A. Jewell Schock Natural History Museum at Wayne State College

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Ecological Study Area (ESA)

The WSC Ecology Study Area includes the wet meadow area to the west and the upland prairie to the north. Dr. Charles Maier planted many of the trees in this area and planted a small section of native tallgrass prairie plants. He also established the beds along the trail that showcase individual plants.

 

The Life Sciences department is now enlarging the prairie area so that students and community members can have a better sense of what this area was like 150 years ago, before Euro-American settlement. Students majoring in Biology and students taking Life Science general education courses use this area for study.

Compass plant

 

WET MEADOW:

Down the hill, north of the tennis courts, a constructed wet meadow was established in 1999. At that time, banks were established to retain water in the ravine and native plant seeds were sown around the perimeter of the wetland area. Native grasses like big bluestem and side-oats grama are becoming established. Also, forbs (plants with showy flowers) such as prairie coneflower and plains coreopsis are becoming common. When water is retained in the pond, wood ducks have been seen landing in the water and chorus frogs can be heard.

Canada wild rye

 

New England aster

Down the hill, north of the tennis courts, a constructed wet meadow was established in 1999. At that time, banks were established to retain water in the ravine and native plant seeds were sown around the perimeter of the wetland area. Native grasses like big bluestem and side-oats grama are becoming established. Also, forbs (plants with showy flowers) such as prairie coneflower and plains coreopsis are becoming common. When water is retained in the pond, wood ducks have been seen landing in the water and chorus frogs can be heard.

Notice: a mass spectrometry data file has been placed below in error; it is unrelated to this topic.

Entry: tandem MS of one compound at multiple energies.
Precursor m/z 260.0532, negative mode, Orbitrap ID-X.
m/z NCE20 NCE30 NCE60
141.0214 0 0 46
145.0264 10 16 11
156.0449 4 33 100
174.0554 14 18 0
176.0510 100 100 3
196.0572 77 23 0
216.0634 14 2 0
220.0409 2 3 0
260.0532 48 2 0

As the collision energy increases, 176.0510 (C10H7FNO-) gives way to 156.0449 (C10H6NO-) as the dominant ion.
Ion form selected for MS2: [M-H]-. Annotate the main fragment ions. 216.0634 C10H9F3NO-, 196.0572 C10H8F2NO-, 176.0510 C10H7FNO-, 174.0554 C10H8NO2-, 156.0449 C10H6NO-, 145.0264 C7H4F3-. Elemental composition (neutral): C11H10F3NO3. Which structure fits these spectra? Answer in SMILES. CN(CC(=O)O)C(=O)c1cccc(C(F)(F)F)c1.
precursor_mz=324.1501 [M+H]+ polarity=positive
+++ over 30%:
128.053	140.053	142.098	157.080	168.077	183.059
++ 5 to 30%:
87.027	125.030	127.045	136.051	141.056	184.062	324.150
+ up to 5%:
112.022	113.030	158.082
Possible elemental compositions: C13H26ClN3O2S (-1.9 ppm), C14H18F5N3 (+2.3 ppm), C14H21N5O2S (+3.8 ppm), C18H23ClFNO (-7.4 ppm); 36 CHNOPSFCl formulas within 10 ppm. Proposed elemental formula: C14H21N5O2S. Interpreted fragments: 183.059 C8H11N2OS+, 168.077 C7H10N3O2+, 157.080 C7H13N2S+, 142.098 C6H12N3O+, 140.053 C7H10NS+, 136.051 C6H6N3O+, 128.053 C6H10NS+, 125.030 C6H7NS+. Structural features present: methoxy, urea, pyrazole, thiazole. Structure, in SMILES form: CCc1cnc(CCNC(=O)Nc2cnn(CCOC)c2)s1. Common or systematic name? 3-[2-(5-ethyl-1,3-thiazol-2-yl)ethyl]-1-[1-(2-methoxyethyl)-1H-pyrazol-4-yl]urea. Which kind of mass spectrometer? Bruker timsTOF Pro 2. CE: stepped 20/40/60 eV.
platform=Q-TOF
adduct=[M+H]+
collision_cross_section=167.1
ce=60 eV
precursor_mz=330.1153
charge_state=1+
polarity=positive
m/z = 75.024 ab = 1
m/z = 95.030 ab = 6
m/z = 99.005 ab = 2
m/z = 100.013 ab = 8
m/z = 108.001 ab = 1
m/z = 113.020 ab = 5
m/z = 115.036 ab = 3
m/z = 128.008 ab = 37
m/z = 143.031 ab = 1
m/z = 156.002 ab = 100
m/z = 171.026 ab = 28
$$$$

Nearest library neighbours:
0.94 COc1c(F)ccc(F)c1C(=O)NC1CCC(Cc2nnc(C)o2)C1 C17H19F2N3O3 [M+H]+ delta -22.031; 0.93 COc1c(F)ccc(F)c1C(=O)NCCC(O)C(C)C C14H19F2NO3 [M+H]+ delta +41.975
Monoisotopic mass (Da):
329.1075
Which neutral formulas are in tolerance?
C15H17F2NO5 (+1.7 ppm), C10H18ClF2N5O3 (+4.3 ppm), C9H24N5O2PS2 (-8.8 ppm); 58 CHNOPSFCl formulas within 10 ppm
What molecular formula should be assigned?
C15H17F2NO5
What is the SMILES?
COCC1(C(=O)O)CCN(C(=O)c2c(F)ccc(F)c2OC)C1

TALLGRASS PRAIRIE:

This prairie is a work in progress. Non-native brome grass and Siberian elm trees are being removed and native prairie plants are being seeded. Slowly, this area will be transformed into a tallgrass prairie similar to the prairies that occupied most of eastern Nebraska before they were plowed under.

 

The tallgrass prairie of Nebraska contained few trees; frequent fires would kill the tree seedlings. To first establish prairie, non-native plants must be removed, then native plant species can be planted.

Side-oats grama

 

For more information about the Wayne State College Ecological Study Area, contact mahamme1@wsc.edu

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